Revit: No Place for Amateurs
Let us look at the typical building information modeling services firm and how things are done. Typically, a CAD manager is hired to create all of the CAD standards that will be used in the firm. He or she will be given the design from the designer and create a “working” file to eventually be used in a set of construction documents or plans.
As they get busy so they will hire other CAD personnel at a lower rate of pay and count on the CAD manager to keep up on the Quality Control. He or she does their best but they are only as good as the team they have created. Designs are like moving targets. As soon as you get your sights on them, they move again. They are ever evolving. They always are changing. Even as the project moves forward, they still change making it sometimes impossible to accurately track. Sometimes questions are asked by the wrong person, about the wrong subject, to the wrong person making the delays in the process even longer.
Ever seen a design go out for construction that was not buildable? Me too. The consequence is a furious owner who has to pay more and a contractor who has to make it up by squeezing the subs. This is what happens when software trumps field experience.
Now it is time to build. I am the contractor and I do not know BIM. What do I do? Many contractors will allow one of the subs to draw the building structure (typically the Mechanical contractor) and coordinate around that. You agree to pay those more and have them lead the coordination process for you. Next comes a plumber who has learned how to draw the building’s steel, only to find a disclaimer stating this was not created by a structural engineer and is for reference only. Sound scary? It should. We are back to having the wrong person doing the work again.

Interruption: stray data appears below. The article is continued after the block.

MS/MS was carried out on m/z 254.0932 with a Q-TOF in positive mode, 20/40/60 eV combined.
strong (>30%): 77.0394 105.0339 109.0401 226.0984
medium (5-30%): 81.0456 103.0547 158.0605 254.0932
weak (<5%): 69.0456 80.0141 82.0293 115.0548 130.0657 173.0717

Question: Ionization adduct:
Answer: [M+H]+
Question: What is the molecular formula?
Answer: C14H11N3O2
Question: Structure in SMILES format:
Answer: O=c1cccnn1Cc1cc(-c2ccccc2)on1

Let us get past that, now it is time to coordinate the trades. So the sub who has the most interest in the process (typically mechanical has ductwork, mechanical piping, controls, plumbing, and waste) is put in charge of the process. Makes sense right? In 7 years of working in the coordination business I will not tell you how many times I have seen things added to a set of signed off coordination drawings that the non-mechanical trades were not aware of.
What is the solution? During design have an experienced team who are field savvy... people who know when a square peg does not fit into a round hole even though the program will allow it. Is it cost effective to redesign the model and re-draw the plans as much as a year later with possibly new personnel? Wouldn’t it make sense to hire experience in the first place and have fewer problems? Look for an experienced dependable team and collaborate with them. Redesigns waste money.
During construction, you will have an accurate construction project rendering to build off of. Allowing one trade to have control of the process can lead to litigation or damages later. Hiring an outside bulldog agency that knows construction and is qualified in all aspects of construction to build, supervise, coordinate, and manage the model saves money. Let the plumber do plumbing. An experienced coordination company with Revit experience will have no vested interest in the project except the successful completion of an on time, on budget project. In the long run, you get a better product, a better project, and a happy owner.